For a more in-depth analysis of the impact of thermodynamics on your science-fictional universe, obtain and read Ken Burnside's The Hot Equations: Thermodynamics and Military SF.
Now in some subsequent pages in this website, there will be unpalatable scientific truths. But of them all, there are two in particular that give me more hate mail than all the rest put together. The fact that there ain't no stealth in space, and the heat radiator "Achilles Heel".
Both problems are caused by heat. In one case, it is the waste heat of a spacecraft that becomes a stealth-destroying beacon. In the other, it is the fragile nature of heat radiators.
About once a month, I get an email from some eager fan who believes they have the miracle solution to both problems. "Eureka! I've got it! All you have to do is use the Peltier-Seebeck effect to convert the heat into electricity! Then you can store it or use it as is convenient. A simple thermocouple and the problem is gone!"
This solution is elegant, marvelous — and totally wrong. People who come up with this are to be congratulated on their brainpower, but they need to study their physics a bit closer.
What's the problem? Well, the general problem is that pesky Second Law of Thermodynamics. In this context, it tells you that it is impossible to destroy heat, the best you can do is move it around. So using a thermocouple to convert heat into electricity is impossible.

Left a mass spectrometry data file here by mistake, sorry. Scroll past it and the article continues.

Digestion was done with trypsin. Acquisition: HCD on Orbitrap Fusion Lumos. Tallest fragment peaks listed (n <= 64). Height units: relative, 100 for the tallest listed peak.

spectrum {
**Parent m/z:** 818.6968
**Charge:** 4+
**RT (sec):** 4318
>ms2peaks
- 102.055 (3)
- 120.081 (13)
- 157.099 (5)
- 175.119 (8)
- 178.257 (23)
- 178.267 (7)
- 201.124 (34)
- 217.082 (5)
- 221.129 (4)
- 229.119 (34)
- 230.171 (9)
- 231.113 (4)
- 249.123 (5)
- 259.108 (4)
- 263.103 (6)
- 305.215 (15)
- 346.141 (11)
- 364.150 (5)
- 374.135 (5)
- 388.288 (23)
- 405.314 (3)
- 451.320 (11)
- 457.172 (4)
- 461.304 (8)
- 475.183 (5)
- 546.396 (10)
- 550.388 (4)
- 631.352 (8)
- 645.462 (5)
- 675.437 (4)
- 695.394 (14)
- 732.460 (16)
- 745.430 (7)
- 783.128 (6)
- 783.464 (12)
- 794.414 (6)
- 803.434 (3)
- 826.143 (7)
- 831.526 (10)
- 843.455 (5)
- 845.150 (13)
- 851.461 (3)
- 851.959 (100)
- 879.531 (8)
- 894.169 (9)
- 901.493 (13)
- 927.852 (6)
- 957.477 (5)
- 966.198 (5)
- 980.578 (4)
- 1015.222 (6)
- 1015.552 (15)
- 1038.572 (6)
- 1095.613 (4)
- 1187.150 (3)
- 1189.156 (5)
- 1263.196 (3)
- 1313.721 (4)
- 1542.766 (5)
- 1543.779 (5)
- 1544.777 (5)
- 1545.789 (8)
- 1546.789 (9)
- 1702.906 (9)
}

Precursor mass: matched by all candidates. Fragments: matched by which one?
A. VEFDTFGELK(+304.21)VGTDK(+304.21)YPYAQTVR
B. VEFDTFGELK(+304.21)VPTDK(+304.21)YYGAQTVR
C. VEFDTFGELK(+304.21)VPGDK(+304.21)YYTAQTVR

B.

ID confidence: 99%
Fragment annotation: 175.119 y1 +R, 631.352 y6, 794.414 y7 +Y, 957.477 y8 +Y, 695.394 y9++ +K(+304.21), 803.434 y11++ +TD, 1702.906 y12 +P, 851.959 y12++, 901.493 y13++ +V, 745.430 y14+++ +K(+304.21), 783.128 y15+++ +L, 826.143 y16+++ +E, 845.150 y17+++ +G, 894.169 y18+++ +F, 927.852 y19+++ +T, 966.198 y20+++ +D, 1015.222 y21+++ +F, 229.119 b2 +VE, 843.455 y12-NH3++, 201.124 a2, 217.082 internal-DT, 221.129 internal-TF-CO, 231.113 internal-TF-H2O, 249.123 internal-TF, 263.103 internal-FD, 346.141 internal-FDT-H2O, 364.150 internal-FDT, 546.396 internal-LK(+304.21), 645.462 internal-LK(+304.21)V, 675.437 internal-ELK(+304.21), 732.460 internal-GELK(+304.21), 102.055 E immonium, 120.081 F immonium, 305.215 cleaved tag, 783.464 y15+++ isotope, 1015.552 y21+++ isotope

The specific problem is that a thermocouple does NOT convert heat into electricity. It converts a heat gradient into electricity. The original heat is still there. In fact, the conversion process adds even more waste heat to the original total.
As an analogy, think about a hydroelectric dam. The water in the reservoir is at a higher gravity gradient than the water downstream. The hydroelectric dam converts the gravity gradient into electricity. But the water is still there after passing through. The dam does not convert water into electricity, if it did the water would disappear. In the same way a thermocouple does not convert heat into electricity, the heat is still there.
But don't take just my word for it: